Post-hiatus round up
Some stuff I’ve missed recently that’s worth noting but that doesn’t warrant a post of its own.
- How do you know that EHSSQ sees themselves as pretty distinct from Gaither these days (and vice versa): they’re doing the TBN spiritual fleamarket circuit. Meanwhile, SSQ’s Cats Tribute recording is out.
- Shocking news: The Crabb Family is reuniting for a concert you don’t want to miss … until the next time they reunite. Crikey. In a few years, they’re going to have been reuniting longer than they were together in the first place.
- Via Daniel Mount, this bit of patriogospel hackery has been making the rounds this week, just in time for the Midterms. Rather than “God Is Still in America,” a more accurate title might have been “Sarah Palin is Still on the Loose” but I quibble. We better get used to this kind of stuff. I suspect we’ll be hearing it a lot more of it over the next two years, all the way through til the 2012 Rally to Restore Teabagistan at NQC.
- Via reader SM, start hanging on to those things we call “albums.” They’re fast going the way of dinosaurs.
- And while we’re on the topic of stuff going on in the wider world of American music that sort of relates to sg: via NG, there’s this bit of weirdness from Orlando, where a “Reunion” concert of country and southern gospel acts scheduled for a few weeks ago was abruptly canceled after several acts pulled out. More here and here.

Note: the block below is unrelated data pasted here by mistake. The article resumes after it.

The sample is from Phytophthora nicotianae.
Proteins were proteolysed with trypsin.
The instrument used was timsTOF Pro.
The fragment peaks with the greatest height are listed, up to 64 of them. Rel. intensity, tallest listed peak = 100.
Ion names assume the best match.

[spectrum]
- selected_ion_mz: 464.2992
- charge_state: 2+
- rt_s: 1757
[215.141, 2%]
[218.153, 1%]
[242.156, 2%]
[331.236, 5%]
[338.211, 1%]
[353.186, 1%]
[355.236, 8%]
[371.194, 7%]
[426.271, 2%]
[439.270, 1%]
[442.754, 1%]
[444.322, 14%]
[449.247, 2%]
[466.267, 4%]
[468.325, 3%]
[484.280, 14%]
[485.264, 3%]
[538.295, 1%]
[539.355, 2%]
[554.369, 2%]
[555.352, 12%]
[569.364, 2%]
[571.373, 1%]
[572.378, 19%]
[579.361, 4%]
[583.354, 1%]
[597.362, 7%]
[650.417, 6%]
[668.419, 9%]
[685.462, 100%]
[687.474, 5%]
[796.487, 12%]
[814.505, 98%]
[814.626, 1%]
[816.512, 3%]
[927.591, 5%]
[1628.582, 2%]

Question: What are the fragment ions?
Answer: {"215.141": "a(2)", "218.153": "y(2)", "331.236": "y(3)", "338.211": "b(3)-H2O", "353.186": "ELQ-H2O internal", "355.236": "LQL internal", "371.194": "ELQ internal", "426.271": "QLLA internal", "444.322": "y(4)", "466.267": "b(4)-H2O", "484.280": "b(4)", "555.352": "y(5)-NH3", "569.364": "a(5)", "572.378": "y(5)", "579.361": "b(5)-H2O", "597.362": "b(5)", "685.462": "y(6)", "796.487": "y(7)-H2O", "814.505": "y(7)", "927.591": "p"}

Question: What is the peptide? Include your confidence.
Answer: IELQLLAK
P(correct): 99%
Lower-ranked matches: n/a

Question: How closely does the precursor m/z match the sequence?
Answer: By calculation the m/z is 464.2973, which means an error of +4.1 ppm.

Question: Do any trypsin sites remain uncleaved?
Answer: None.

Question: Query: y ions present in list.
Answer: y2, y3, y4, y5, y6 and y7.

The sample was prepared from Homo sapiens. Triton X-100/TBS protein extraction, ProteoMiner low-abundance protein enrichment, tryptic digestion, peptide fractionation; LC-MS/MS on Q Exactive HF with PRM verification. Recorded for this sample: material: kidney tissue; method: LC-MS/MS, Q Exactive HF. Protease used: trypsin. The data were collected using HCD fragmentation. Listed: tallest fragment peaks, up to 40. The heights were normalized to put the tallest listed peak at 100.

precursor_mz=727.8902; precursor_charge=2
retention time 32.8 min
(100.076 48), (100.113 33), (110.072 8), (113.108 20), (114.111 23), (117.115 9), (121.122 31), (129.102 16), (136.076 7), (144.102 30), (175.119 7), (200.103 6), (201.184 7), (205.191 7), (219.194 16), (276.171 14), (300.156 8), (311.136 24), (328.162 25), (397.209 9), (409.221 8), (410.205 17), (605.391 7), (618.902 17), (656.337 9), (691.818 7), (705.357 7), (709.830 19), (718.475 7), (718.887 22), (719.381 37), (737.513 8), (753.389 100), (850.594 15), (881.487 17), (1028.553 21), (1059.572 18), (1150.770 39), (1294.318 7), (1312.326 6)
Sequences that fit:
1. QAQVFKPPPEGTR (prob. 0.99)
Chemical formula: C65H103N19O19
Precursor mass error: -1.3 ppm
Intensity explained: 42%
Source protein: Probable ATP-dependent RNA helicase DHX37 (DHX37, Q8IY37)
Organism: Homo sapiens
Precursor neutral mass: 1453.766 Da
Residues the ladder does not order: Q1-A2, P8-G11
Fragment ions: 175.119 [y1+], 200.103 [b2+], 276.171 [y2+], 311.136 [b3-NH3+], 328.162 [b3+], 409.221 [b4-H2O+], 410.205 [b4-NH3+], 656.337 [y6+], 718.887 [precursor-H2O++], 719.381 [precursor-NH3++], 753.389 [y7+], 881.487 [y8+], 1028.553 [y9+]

- Taranda Greene is doing solo dates for now in the wake of her husband’s death, which I hope means more of the interesting collaborations she’s doing with Brooklyn Tab and not a prescription for descending into really great karaoke obscurity. One need only look at someone like Joyce Martin to see what can befall the fantabulously talented female vocalist who goes adrift without a group identity.
- David Bruce Murray does some interesting math regarding regional group finances and comes up with something around $800 as the minimum take for a quartet traveling 300 miles round trip for a gig.
- And btw, here’s the key to the future of southern gospel. It’s just that simple, evidently. I thought you should know.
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